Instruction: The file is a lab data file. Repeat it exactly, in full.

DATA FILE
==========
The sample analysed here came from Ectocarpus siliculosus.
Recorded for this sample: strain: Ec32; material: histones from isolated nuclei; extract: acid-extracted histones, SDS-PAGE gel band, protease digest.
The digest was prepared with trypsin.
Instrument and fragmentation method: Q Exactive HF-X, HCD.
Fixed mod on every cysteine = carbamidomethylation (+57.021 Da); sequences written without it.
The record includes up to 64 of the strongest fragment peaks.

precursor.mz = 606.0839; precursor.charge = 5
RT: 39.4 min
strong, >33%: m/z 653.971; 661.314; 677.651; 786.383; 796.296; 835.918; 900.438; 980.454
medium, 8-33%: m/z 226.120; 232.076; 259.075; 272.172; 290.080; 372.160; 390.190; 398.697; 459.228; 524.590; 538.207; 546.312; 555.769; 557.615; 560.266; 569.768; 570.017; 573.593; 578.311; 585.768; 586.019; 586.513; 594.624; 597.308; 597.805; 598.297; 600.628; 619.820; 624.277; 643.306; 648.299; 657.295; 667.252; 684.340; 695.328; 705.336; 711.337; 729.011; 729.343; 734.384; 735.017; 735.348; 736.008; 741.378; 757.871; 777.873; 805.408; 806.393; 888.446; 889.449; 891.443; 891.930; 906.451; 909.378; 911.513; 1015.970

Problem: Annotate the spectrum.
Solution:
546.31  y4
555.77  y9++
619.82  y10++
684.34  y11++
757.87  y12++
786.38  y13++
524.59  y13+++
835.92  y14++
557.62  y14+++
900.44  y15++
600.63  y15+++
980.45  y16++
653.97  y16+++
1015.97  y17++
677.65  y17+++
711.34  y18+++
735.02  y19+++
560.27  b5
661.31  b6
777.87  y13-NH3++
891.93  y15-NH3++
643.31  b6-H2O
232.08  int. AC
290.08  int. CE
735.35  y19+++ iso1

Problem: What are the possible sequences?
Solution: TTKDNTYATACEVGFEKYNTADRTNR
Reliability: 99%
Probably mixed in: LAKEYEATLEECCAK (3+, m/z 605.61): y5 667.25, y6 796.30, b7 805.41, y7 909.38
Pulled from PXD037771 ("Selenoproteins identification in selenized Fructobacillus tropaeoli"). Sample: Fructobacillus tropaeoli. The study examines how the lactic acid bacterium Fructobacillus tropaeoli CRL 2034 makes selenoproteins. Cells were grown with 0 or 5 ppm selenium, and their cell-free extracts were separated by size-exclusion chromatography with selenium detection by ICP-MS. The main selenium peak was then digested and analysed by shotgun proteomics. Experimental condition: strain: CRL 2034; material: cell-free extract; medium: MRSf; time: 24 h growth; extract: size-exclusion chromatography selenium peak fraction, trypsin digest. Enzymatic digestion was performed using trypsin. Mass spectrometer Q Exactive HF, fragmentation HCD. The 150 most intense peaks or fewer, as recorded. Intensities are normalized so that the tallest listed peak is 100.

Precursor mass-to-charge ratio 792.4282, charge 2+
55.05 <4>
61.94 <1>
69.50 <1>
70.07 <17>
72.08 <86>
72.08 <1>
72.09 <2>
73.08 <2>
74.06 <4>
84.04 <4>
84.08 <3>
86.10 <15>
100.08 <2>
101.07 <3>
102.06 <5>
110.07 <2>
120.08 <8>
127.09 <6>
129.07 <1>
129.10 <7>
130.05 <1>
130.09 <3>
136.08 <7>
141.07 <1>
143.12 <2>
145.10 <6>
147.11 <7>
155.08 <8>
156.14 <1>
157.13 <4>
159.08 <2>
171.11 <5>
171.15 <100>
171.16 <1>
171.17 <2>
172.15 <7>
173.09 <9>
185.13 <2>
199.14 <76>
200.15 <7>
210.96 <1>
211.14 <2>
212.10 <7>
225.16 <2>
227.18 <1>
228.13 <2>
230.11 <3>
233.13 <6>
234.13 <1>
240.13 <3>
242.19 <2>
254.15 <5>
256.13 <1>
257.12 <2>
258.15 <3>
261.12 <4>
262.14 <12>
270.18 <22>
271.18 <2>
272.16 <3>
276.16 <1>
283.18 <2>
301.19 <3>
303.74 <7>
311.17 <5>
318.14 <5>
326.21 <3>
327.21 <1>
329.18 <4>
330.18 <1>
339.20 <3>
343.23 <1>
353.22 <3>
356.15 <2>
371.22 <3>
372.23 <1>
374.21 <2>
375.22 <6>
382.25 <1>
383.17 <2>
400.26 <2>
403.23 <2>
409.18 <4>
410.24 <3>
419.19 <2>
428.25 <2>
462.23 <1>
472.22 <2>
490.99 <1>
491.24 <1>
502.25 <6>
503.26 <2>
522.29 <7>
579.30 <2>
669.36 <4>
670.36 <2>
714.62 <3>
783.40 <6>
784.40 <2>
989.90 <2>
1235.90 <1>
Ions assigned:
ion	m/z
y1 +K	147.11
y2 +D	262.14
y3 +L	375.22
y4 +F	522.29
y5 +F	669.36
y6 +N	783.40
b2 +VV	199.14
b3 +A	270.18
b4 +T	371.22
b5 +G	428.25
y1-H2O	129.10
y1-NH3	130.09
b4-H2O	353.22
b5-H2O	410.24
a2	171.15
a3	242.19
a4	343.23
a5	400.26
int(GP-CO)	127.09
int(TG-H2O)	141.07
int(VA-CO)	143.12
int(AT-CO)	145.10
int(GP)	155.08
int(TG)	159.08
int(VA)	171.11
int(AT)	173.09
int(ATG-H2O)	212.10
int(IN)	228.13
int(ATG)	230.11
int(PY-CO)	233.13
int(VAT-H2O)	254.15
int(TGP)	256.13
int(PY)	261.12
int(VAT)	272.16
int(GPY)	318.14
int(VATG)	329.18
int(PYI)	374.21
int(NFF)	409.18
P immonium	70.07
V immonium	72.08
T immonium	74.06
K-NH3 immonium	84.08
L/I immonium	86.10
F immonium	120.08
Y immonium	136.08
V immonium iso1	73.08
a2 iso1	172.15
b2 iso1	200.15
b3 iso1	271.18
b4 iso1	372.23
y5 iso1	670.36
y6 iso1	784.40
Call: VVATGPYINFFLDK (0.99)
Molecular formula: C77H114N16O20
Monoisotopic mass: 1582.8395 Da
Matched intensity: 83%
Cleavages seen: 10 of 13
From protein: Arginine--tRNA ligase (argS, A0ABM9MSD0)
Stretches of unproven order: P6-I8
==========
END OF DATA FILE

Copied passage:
The sample analysed here came from Ectocarpus siliculosus.
Recorded for this sample: strain: Ec32; material: histones from isolated nuclei; extract: acid-extracted histones, SDS-PAGE gel band, protease digest.
The digest was prepared with trypsin.
Instrument and fragmentation method: Q Exactive HF-X, HCD.
Fixed mod on every cysteine = carbamidomethylation (+57.021 Da); sequences written without it.
The record includes up to 64 of the strongest fragment peaks.

precursor.mz = 606.0839; precursor.charge = 5
RT: 39.4 min
strong, >33%: m/z 653.971; 661.314; 677.651; 786.383; 796.296; 835.918; 900.438; 980.454
medium, 8-33%: m/z 226.120; 232.076; 259.075; 272.172; 290.080; 372.160; 390.190; 398.697; 459.228; 524.590; 538.207; 546.312; 555.769; 557.615; 560.266; 569.768; 570.017; 573.593; 578.311; 585.768; 586.019; 586.513; 594.624; 597.308; 597.805; 598.297; 600.628; 619.820; 624.277; 643.306; 648.299; 657.295; 667.252; 684.340; 695.328; 705.336; 711.337; 729.011; 729.343; 734.384; 735.017; 735.348; 736.008; 741.378; 757.871; 777.873; 805.408; 806.393; 888.446; 889.449; 891.443; 891.930; 906.451; 909.378; 911.513; 1015.970

Problem: Annotate the spectrum.
Solution:
546.31  y4
555.77  y9++
619.82  y10++
684.34  y11++
757.87  y12++
786.38  y13++
524.59  y13+++
835.92  y14++
557.62  y14+++
900.44  y15++
600.63  y15+++
980.45  y16++
653.97  y16+++
1015.97  y17++
677.65  y17+++
711.34  y18+++
735.02  y19+++
560.27  b5
661.31  b6
777.87  y13-NH3++
891.93  y15-NH3++
643.31  b6-H2O
232.08  int. AC
290.08  int. CE
735.35  y19+++ iso1

Problem: What are the possible sequences?
Solution: TTKDNTYATACEVGFEKYNTADRTNR
Reliability: 99%
Probably mixed in: LAKEYEATLEECCAK (3+, m/z 605.61): y5 667.25, y6 796.30, b7 805.41, y7 909.38
Pulled from PXD037771 ("Selenoproteins identification in selenized Fructobacillus tropaeoli"). Sample: Fructobacillus tropaeoli. The study examines how the lactic acid bacterium Fructobacillus tropaeoli CRL 2034 makes selenoproteins. Cells were grown with 0 or 5 ppm selenium, and their cell-free extracts were separated by size-exclusion chromatography with selenium detection by ICP-MS. The main selenium peak was then digested and analysed by shotgun proteomics. Experimental condition: strain: CRL 2034; material: cell-free extract; medium: MRSf; time: 24 h growth; extract: size-exclusion chromatography selenium peak fraction, trypsin digest. Enzymatic digestion was performed using trypsin. Mass spectrometer Q Exactive HF, fragmentation HCD. The 150 most intense peaks or fewer, as recorded. Intensities are normalized so that the tallest listed peak is 100.

Precursor mass-to-charge ratio 792.4282, charge 2+
55.05 <4>
61.94 <1>
69.50 <1>
70.07 <17>
72.08 <86>
72.08 <1>
72.09 <2>
73.08 <2>
74.06 <4>
84.04 <4>
84.08 <3>
86.10 <15>
100.08 <2>
101.07 <3>
102.06 <5>
110.07 <2>
120.08 <8>
127.09 <6>
129.07 <1>
129.10 <7>
130.05 <1>
130.09 <3>
136.08 <7>
141.07 <1>
143.12 <2>
145.10 <6>
147.11 <7>
155.08 <8>
156.14 <1>
157.13 <4>
159.08 <2>
171.11 <5>
171.15 <100>
171.16 <1>
171.17 <2>
172.15 <7>
173.09 <9>
185.13 <2>
199.14 <76>
200.15 <7>
210.96 <1>
211.14 <2>
212.10 <7>
225.16 <2>
227.18 <1>
228.13 <2>
230.11 <3>
233.13 <6>
234.13 <1>
240.13 <3>
242.19 <2>
254.15 <5>
256.13 <1>
257.12 <2>
258.15 <3>
261.12 <4>
262.14 <12>
270.18 <22>
271.18 <2>
272.16 <3>
276.16 <1>
283.18 <2>
301.19 <3>
303.74 <7>
311.17 <5>
318.14 <5>
326.21 <3>
327.21 <1>
329.18 <4>
330.18 <1>
339.20 <3>
343.23 <1>
353.22 <3>
356.15 <2>
371.22 <3>
372.23 <1>
374.21 <2>
375.22 <6>
382.25 <1>
383.17 <2>
400.26 <2>
403.23 <2>
409.18 <4>
410.24 <3>
419.19 <2>
428.25 <2>
462.23 <1>
472.22 <2>
490.99 <1>
491.24 <1>
502.25 <6>
503.26 <2>
522.29 <7>
579.30 <2>
669.36 <4>
670.36 <2>
714.62 <3>
783.40 <6>
784.40 <2>
989.90 <2>
1235.90 <1>
Ions assigned:
ion	m/z
y1 +K	147.11
y2 +D	262.14
y3 +L	375.22
y4 +F	522.29
y5 +F	669.36
y6 +N	783.40
b2 +VV	199.14
b3 +A	270.18
b4 +T	371.22
b5 +G	428.25
y1-H2O	129.10
y1-NH3	130.09
b4-H2O	353.22
b5-H2O	410.24
a2	171.15
a3	242.19
a4	343.23
a5	400.26
int(GP-CO)	127.09
int(TG-H2O)	141.07
int(VA-CO)	143.12
int(AT-CO)	145.10
int(GP)	155.08
int(TG)	159.08
int(VA)	171.11
int(AT)	173.09
int(ATG-H2O)	212.10
int(IN)	228.13
int(ATG)	230.11
int(PY-CO)	233.13
int(VAT-H2O)	254.15
int(TGP)	256.13
int(PY)	261.12
int(VAT)	272.16
int(GPY)	318.14
int(VATG)	329.18
int(PYI)	374.21
int(NFF)	409.18
P immonium	70.07
V immonium	72.08
T immonium	74.06
K-NH3 immonium	84.08
L/I immonium	86.10
F immonium	120.08
Y immonium	136.08
V immonium iso1	73.08
a2 iso1	172.15
b2 iso1	200.15
b3 iso1	271.18
b4 iso1	372.23
y5 iso1	670.36
y6 iso1	784.40
Call: VVATGPYINFFLDK (0.99)
Molecular formula: C77H114N16O20
Monoisotopic mass: 1582.8395 Da
Matched intensity: 83%
Cleavages seen: 10 of 13
From protein: Arginine--tRNA ligase (argS, A0ABM9MSD0)
Stretches of unproven order: P6-I8